Another concern is property values. Kermit’s has been in Toby Little’s family for years, and he’s not going anywhere. Hutchison purchased Bud’s in 2017 and has invested in improvements. He plans to stay in Andrews but really has no other option.

Adkison said a relative took possession of their new home on June 18. They haven’t been able to do any of the chores associated with moving into a new residence.

Through many generous donations from Huntington and surrounding counties, residents have been able to pick up two cases of water at the municipal building daily. Along with the water, citizens receive paper and food products.

A pervading theme from the residents is communication from local and state government has not been transparent or forthcoming. For example, the town council knew Wellhouse 1 was open in May before its scheduled meeting on May 11, but residents were not informed of the change then. Normal water use continued until June 19 when the emergency order was declared.

Even State Rep. Andy Zay has questioned the Andrews’ council members lack of communication. His direct calls have gone unanswered. Zay also arranged for Meijer to deliver two loads of bottled water to the community. Council members declined the offer as so many other generous donations had been made.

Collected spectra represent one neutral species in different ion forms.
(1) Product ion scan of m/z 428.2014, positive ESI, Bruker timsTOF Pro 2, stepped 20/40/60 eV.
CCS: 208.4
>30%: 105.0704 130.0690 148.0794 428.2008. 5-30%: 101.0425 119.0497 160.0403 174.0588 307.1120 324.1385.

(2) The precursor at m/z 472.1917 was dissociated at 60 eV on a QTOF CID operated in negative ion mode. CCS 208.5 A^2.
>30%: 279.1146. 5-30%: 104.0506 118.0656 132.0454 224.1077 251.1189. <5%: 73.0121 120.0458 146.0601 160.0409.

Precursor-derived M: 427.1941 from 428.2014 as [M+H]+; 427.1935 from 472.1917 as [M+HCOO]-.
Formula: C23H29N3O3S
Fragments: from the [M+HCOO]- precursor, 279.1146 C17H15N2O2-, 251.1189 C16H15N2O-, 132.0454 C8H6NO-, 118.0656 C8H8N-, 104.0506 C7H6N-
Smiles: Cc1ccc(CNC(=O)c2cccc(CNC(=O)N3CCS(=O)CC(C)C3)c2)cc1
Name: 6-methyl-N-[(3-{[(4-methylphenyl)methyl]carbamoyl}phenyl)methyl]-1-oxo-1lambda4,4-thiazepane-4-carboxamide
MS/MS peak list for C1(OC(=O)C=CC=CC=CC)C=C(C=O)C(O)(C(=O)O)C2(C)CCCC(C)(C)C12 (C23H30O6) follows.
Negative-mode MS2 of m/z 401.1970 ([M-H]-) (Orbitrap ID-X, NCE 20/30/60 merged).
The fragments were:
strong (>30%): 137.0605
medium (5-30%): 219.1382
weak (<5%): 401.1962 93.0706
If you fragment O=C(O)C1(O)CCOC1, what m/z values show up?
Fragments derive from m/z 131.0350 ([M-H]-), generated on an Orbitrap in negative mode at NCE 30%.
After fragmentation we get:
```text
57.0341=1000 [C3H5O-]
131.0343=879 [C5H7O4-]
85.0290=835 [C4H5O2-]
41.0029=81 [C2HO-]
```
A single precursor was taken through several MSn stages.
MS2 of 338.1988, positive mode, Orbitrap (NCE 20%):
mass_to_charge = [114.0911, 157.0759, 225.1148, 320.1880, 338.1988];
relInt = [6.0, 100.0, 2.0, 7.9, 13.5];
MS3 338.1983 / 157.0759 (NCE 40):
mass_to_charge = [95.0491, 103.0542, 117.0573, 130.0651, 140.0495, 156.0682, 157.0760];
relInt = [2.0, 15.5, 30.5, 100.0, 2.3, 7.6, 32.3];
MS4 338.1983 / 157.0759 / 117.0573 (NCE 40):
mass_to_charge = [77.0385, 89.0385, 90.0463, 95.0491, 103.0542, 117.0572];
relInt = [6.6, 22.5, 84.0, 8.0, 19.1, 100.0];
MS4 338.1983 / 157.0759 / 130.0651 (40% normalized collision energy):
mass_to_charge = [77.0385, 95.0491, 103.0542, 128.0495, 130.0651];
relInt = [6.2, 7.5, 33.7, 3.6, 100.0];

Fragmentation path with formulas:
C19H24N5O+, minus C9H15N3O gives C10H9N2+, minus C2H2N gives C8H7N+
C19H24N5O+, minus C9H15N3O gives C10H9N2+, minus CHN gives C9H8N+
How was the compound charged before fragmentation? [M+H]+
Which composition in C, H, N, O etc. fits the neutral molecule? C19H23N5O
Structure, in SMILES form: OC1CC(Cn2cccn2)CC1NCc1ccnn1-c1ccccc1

Additionally, the Town of Andrews has filed an emergency lawsuit against Raytheon and its subsidiaries. While residents agree with this action, they are frustrated because council members and employees will not respond to questions because of the lawsuit.

As far as the lawsuit goes, Raytheon petitioned and had the case moved to federal court. Andrews officials succeeded in having the case remanded to Huntington County as of Monday.

Residents believe IDEM officials did not thoroughly investigate the situation when they were informed. Residents also believe IDEM also did not carefully oversee the clean-up ordered in the early ‘90s.

On Tuesday, June 30, IDEM and the town council notified residents that follow up testing shows the water is now safe as long as residents flush their pipes. Residents are leery of the water and are uncertain of the procedure for pipe flushing. Many residents are taking their tap water to a private company for testing.

Current situation

Hutchison, who in addition to owning Bud’s Sports Bar, is a biology major at Purdue Fort Wayne. He has created a file of all documentation he can find related to contaminated water in Andrews. He has made the documents available to all residents through a link on Andrews Citizens News and Events Facebook page. (Statistics in this article came from Hutchison’s collection.)

Todd Nightenhelser, TCB Games’ owner in Huntington, has offered the following solution through his resources. Each residence would have a 270-gallon tank and pump on their property, and it would remain filled with water from Huntington County or other sources for a year. The initial cost would be around $150,000 could be funded through the State Revolving Fund. This a low-interest loan for communities to use to improve wastewater. Residents would continue to pay their water bills in order to repay the loan. Andrews City Council has not responded to this solution. The next meeting is July 13.

Residents love their small community, and as McCoart said, “I don’t want to see the town shut down, but we need action.”

Hutchison echoed that thought, noting “We need transparency from all parties involved.”

However, both agreed that a permanent solution is necessary: safe water and no bandages.